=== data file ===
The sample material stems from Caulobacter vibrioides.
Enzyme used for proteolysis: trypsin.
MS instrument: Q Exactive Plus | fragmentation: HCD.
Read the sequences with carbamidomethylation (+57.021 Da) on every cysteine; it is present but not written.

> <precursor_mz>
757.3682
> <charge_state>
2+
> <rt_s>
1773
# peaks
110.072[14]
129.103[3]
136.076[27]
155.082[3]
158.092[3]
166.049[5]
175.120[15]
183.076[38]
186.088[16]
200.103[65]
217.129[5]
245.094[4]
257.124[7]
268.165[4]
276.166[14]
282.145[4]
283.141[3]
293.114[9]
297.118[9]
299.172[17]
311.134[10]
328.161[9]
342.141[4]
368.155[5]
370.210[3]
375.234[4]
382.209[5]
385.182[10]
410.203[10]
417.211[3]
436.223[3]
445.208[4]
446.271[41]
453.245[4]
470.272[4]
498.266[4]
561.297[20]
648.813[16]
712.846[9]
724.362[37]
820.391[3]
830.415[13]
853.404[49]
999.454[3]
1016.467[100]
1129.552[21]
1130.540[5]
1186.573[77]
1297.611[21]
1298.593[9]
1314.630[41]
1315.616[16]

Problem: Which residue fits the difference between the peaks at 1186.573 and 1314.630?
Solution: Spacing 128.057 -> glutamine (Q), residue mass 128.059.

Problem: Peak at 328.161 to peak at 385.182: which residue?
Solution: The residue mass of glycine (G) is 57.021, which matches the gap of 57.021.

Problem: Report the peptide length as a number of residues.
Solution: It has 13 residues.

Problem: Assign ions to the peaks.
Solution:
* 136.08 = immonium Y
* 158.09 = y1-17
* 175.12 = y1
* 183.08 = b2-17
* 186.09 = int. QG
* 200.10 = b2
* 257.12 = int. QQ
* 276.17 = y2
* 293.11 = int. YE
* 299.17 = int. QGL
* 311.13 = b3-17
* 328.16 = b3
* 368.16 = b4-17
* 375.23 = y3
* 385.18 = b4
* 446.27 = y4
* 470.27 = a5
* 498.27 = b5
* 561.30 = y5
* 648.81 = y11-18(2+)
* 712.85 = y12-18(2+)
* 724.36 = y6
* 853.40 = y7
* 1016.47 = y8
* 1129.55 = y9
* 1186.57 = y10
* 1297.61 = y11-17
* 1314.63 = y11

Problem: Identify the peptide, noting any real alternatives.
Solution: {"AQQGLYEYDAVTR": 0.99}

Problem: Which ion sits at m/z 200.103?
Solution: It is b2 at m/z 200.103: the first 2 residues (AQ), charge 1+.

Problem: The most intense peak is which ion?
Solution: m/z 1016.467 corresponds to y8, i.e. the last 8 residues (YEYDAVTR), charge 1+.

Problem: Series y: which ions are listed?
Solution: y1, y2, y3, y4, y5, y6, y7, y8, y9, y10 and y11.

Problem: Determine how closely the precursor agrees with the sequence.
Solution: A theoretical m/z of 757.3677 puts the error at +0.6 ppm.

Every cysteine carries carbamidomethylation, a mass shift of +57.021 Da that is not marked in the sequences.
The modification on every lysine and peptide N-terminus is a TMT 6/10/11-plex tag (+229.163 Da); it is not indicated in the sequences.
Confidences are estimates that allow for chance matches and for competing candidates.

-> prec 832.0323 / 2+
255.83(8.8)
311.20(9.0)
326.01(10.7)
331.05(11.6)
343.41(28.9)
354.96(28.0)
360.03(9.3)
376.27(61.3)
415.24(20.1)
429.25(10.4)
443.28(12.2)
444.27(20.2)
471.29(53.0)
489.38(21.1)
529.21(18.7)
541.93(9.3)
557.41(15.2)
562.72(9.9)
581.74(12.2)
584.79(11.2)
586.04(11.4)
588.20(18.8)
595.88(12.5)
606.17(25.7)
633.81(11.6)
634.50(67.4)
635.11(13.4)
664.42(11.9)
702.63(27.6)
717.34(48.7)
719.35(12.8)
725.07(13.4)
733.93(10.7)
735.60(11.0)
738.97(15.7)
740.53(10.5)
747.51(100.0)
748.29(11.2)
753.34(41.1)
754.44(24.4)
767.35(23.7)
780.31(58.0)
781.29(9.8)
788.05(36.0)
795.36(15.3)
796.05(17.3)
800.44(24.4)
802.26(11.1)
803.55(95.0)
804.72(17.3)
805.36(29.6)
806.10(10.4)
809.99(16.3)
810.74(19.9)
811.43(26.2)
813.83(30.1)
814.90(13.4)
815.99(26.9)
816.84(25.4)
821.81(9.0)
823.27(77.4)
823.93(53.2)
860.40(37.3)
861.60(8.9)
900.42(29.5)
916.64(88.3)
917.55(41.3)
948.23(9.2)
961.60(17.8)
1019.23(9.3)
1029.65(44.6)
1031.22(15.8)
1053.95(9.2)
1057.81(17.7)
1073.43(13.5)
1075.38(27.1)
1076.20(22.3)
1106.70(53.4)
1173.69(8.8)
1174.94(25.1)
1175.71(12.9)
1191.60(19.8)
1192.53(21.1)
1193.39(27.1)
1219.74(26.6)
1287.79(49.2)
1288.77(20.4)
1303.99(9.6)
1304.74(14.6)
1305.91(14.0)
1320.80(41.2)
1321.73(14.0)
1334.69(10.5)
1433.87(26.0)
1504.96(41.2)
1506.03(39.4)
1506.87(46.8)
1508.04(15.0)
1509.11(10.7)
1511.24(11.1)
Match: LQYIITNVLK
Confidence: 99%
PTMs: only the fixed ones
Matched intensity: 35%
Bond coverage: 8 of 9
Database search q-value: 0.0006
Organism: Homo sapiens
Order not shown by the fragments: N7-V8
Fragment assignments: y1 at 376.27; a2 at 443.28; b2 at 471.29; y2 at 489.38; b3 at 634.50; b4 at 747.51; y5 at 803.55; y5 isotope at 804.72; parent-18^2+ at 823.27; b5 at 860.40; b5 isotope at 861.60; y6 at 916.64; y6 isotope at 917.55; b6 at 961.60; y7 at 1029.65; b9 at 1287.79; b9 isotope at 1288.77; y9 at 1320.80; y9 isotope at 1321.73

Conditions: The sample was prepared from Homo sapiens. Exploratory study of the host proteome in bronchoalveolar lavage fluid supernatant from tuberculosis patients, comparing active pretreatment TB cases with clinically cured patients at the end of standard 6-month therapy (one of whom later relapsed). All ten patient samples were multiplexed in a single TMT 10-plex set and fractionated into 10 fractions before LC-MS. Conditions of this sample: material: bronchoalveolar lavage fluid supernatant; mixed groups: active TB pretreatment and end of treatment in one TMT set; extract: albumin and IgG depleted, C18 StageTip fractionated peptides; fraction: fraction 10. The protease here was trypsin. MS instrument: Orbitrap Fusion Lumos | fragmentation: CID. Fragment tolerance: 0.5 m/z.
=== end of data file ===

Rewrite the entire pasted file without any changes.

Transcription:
The sample material stems from Caulobacter vibrioides.
Enzyme used for proteolysis: trypsin.
MS instrument: Q Exactive Plus | fragmentation: HCD.
Read the sequences with carbamidomethylation (+57.021 Da) on every cysteine; it is present but not written.

> <precursor_mz>
757.3682
> <charge_state>
2+
> <rt_s>
1773
# peaks
110.072[14]
129.103[3]
136.076[27]
155.082[3]
158.092[3]
166.049[5]
175.120[15]
183.076[38]
186.088[16]
200.103[65]
217.129[5]
245.094[4]
257.124[7]
268.165[4]
276.166[14]
282.145[4]
283.141[3]
293.114[9]
297.118[9]
299.172[17]
311.134[10]
328.161[9]
342.141[4]
368.155[5]
370.210[3]
375.234[4]
382.209[5]
385.182[10]
410.203[10]
417.211[3]
436.223[3]
445.208[4]
446.271[41]
453.245[4]
470.272[4]
498.266[4]
561.297[20]
648.813[16]
712.846[9]
724.362[37]
820.391[3]
830.415[13]
853.404[49]
999.454[3]
1016.467[100]
1129.552[21]
1130.540[5]
1186.573[77]
1297.611[21]
1298.593[9]
1314.630[41]
1315.616[16]

Problem: Which residue fits the difference between the peaks at 1186.573 and 1314.630?
Solution: Spacing 128.057 -> glutamine (Q), residue mass 128.059.

Problem: Peak at 328.161 to peak at 385.182: which residue?
Solution: The residue mass of glycine (G) is 57.021, which matches the gap of 57.021.

Problem: Report the peptide length as a number of residues.
Solution: It has 13 residues.

Problem: Assign ions to the peaks.
Solution:
* 136.08 = immonium Y
* 158.09 = y1-17
* 175.12 = y1
* 183.08 = b2-17
* 186.09 = int. QG
* 200.10 = b2
* 257.12 = int. QQ
* 276.17 = y2
* 293.11 = int. YE
* 299.17 = int. QGL
* 311.13 = b3-17
* 328.16 = b3
* 368.16 = b4-17
* 375.23 = y3
* 385.18 = b4
* 446.27 = y4
* 470.27 = a5
* 498.27 = b5
* 561.30 = y5
* 648.81 = y11-18(2+)
* 712.85 = y12-18(2+)
* 724.36 = y6
* 853.40 = y7
* 1016.47 = y8
* 1129.55 = y9
* 1186.57 = y10
* 1297.61 = y11-17
* 1314.63 = y11

Problem: Identify the peptide, noting any real alternatives.
Solution: {"AQQGLYEYDAVTR": 0.99}

Problem: Which ion sits at m/z 200.103?
Solution: It is b2 at m/z 200.103: the first 2 residues (AQ), charge 1+.

Problem: The most intense peak is which ion?
Solution: m/z 1016.467 corresponds to y8, i.e. the last 8 residues (YEYDAVTR), charge 1+.

Problem: Series y: which ions are listed?
Solution: y1, y2, y3, y4, y5, y6, y7, y8, y9, y10 and y11.

Problem: Determine how closely the precursor agrees with the sequence.
Solution: A theoretical m/z of 757.3677 puts the error at +0.6 ppm.

Every cysteine carries carbamidomethylation, a mass shift of +57.021 Da that is not marked in the sequences.
The modification on every lysine and peptide N-terminus is a TMT 6/10/11-plex tag (+229.163 Da); it is not indicated in the sequences.
Confidences are estimates that allow for chance matches and for competing candidates.

-> prec 832.0323 / 2+
255.83(8.8)
311.20(9.0)
326.01(10.7)
331.05(11.6)
343.41(28.9)
354.96(28.0)
360.03(9.3)
376.27(61.3)
415.24(20.1)
429.25(10.4)
443.28(12.2)
444.27(20.2)
471.29(53.0)
489.38(21.1)
529.21(18.7)
541.93(9.3)
557.41(15.2)
562.72(9.9)
581.74(12.2)
584.79(11.2)
586.04(11.4)
588.20(18.8)
595.88(12.5)
606.17(25.7)
633.81(11.6)
634.50(67.4)
635.11(13.4)
664.42(11.9)
702.63(27.6)
717.34(48.7)
719.35(12.8)
725.07(13.4)
733.93(10.7)
735.60(11.0)
738.97(15.7)
740.53(10.5)
747.51(100.0)
748.29(11.2)
753.34(41.1)
754.44(24.4)
767.35(23.7)
780.31(58.0)
781.29(9.8)
788.05(36.0)
795.36(15.3)
796.05(17.3)
800.44(24.4)
802.26(11.1)
803.55(95.0)
804.72(17.3)
805.36(29.6)
806.10(10.4)
809.99(16.3)
810.74(19.9)
811.43(26.2)
813.83(30.1)
814.90(13.4)
815.99(26.9)
816.84(25.4)
821.81(9.0)
823.27(77.4)
823.93(53.2)
860.40(37.3)
861.60(8.9)
900.42(29.5)
916.64(88.3)
917.55(41.3)
948.23(9.2)
961.60(17.8)
1019.23(9.3)
1029.65(44.6)
1031.22(15.8)
1053.95(9.2)
1057.81(17.7)
1073.43(13.5)
1075.38(27.1)
1076.20(22.3)
1106.70(53.4)
1173.69(8.8)
1174.94(25.1)
1175.71(12.9)
1191.60(19.8)
1192.53(21.1)
1193.39(27.1)
1219.74(26.6)
1287.79(49.2)
1288.77(20.4)
1303.99(9.6)
1304.74(14.6)
1305.91(14.0)
1320.80(41.2)
1321.73(14.0)
1334.69(10.5)
1433.87(26.0)
1504.96(41.2)
1506.03(39.4)
1506.87(46.8)
1508.04(15.0)
1509.11(10.7)
1511.24(11.1)
Match: LQYIITNVLK
Confidence: 99%
PTMs: only the fixed ones
Matched intensity: 35%
Bond coverage: 8 of 9
Database search q-value: 0.0006
Organism: Homo sapiens
Order not shown by the fragments: N7-V8
Fragment assignments: y1 at 376.27; a2 at 443.28; b2 at 471.29; y2 at 489.38; b3 at 634.50; b4 at 747.51; y5 at 803.55; y5 isotope at 804.72; parent-18^2+ at 823.27; b5 at 860.40; b5 isotope at 861.60; y6 at 916.64; y6 isotope at 917.55; b6 at 961.60; y7 at 1029.65; b9 at 1287.79; b9 isotope at 1288.77; y9 at 1320.80; y9 isotope at 1321.73

Conditions: The sample was prepared from Homo sapiens. Exploratory study of the host proteome in bronchoalveolar lavage fluid supernatant from tuberculosis patients, comparing active pretreatment TB cases with clinically cured patients at the end of standard 6-month therapy (one of whom later relapsed). All ten patient samples were multiplexed in a single TMT 10-plex set and fractionated into 10 fractions before LC-MS. Conditions of this sample: material: bronchoalveolar lavage fluid supernatant; mixed groups: active TB pretreatment and end of treatment in one TMT set; extract: albumin and IgG depleted, C18 StageTip fractionated peptides; fraction: fraction 10. The protease here was trypsin. MS instrument: Orbitrap Fusion Lumos | fragmentation: CID. Fragment tolerance: 0.5 m/z.